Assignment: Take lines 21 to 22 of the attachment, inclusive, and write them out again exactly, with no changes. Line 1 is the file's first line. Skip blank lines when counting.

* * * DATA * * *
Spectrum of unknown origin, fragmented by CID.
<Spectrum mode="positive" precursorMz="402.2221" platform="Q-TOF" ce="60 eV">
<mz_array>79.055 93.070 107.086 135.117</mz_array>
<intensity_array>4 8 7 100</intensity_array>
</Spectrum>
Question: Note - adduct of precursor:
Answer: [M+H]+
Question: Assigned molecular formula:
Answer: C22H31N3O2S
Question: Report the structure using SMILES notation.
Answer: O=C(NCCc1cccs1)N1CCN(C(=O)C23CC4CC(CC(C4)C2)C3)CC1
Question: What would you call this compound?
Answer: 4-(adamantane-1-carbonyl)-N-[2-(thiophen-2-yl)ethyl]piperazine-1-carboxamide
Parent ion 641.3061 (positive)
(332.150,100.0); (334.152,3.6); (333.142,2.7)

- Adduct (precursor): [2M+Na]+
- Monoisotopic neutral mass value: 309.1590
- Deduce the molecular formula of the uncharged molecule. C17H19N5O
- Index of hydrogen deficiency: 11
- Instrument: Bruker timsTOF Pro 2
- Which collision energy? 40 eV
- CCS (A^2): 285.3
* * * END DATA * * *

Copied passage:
- Which collision energy? 40 eV
- CCS (A^2): 285.3